It’s no secret that fast foods contain substantial amounts of saturated fat. These are often in fast-food burgers and other items, and the saturated fat predisposes the body to store more fat in the liver. In fact, people who suffer from diabetes or obesity are most likely to eventually develop potentially life-threatening liver damage. They often follow a daily diet of at least 20 percent fast food.
Health experts have been talking about this. They are the ones most aware of how fast food can increase the chances of developing type 2 diabetes and coronary heart disease. Now, new research has added to that list because they found that regular consumption of fast-food burgers, fries, pizza, and other similar items may actually be the culprit behind nonalcoholic fatty liver disease. This disease is a potentially life-threatening condition because fat accumulates in the liver.
An analysis of the health data from 4,000 adults was made and these individuals were asked to provide measurements of their fatty liver. The report is available in the most recent National Health and Nutrition Examination Survey (from 2017–18). The scientists and health experts saw that those who were obese or diabetic and who take in one-fifth or more of their daily calories from fast food have demonstrated extremely elevated levels of fat in the liver. The numbers of those who ate less or no fast food had significantly lower counts.
When it comes to the diet, this consists of at least 20 percent fast food, and those who were guilty of this were linked to moderate increases in liver fat.
Many Ate Fast Food on a Daily Basis
“We were surprised to find how damaging fast food can be to the liver, especially among people who have diabetes or obesity,” said lead study author Ani Kardashian, MD. She is a hepatologist with Keck Medicine of USC. “I think most people are probably not aware that eating fast foods and an unhealthy diet can cause liver problems. Fatty liver is a major public health problem, which can lead to cirrhosis [the development of scar tissue in the liver], liver failure, and liver cancer.”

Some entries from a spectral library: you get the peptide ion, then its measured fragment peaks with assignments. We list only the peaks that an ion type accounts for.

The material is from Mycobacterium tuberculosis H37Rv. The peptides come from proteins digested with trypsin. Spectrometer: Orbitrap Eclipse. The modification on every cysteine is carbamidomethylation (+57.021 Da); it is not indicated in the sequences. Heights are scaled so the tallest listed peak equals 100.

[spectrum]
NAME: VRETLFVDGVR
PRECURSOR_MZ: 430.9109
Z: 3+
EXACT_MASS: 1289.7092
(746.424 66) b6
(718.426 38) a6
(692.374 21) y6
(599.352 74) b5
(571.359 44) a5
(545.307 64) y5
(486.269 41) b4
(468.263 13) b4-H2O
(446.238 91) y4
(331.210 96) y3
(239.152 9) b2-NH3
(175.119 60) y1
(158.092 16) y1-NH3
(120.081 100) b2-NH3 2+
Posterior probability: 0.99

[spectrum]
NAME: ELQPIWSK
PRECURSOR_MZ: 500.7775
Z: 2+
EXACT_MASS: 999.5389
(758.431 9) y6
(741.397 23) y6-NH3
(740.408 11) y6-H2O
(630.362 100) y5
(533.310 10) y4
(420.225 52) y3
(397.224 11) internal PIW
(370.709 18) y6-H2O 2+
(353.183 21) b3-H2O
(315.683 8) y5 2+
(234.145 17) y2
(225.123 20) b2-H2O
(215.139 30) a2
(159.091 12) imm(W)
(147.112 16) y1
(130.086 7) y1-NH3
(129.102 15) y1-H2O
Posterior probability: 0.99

As for nonalcoholic fatty liver disease (NAFLD), this is also known as liver steatosis. This refers to a condition in which excess fat has accumulated in the liver. Ironically, the disease is not linked to alcohol use. The National Institute of Diabetes and Digestive and Kidney Diseases estimated that about one-quarter of U.S. adults suffer from NAFLD and that this often happens to those who are obese or who have type 2 diabetes.
More than 50 percent of the people surveyed consumed some fast food, and out of all of the half, 29 percent got a fifth or more of their daily calories from fast food. The increase in liver fat levels was only seen in the latter.
Diabetes or Obesity – More Vulnerable to Liver Disease
Dr. Kardashian talked about this in more detail and said that by taking in bigger amounts of saturated fats and processed sweeteners, which is what’s common in fast food, the body is more predisposed to accumulating liver fat. This worsened in those who suffer from insulin resistance, which is a sign of prediabetes and type 2 diabetes, a disease that causes abnormal amounts of excess liver fat to deposit.
“This is probably why people with diabetes and obesity are particularly susceptible to the negative impacts of fatty liver,” she said.
The Rising in Fast Food Diet is Alarming
The researchers were alarmed by the findings they made because they saw how fast-food consumption has increased significantly in the past 50 years, and this is notwithstanding the socioeconomic status of the person. They also saw how fast-food dining went up in the recent COVID-19 pandemic. They saw how the number of people who have been diagnosed with fatty livers may have increased even more since they conducted the survey.
“My hope is that this study encourages people to seek out more nutritious, healthy food options and provides information that clinicians can use to counsel their patients, particularly those with underlying metabolic risk factors, of the importance of avoiding foods that are high in fat, carbohydrates, and processed sugars to protect their liver,” said Kardashian. “At a policy level, public health efforts are needed to improve access to affordable, healthy, and nutritious food options across the U.S,” he added.
The study authors said that future research should hone in on how healthy food interventions for those who suffer from metabolic conditions may reverse the condition or even improve fatty liver.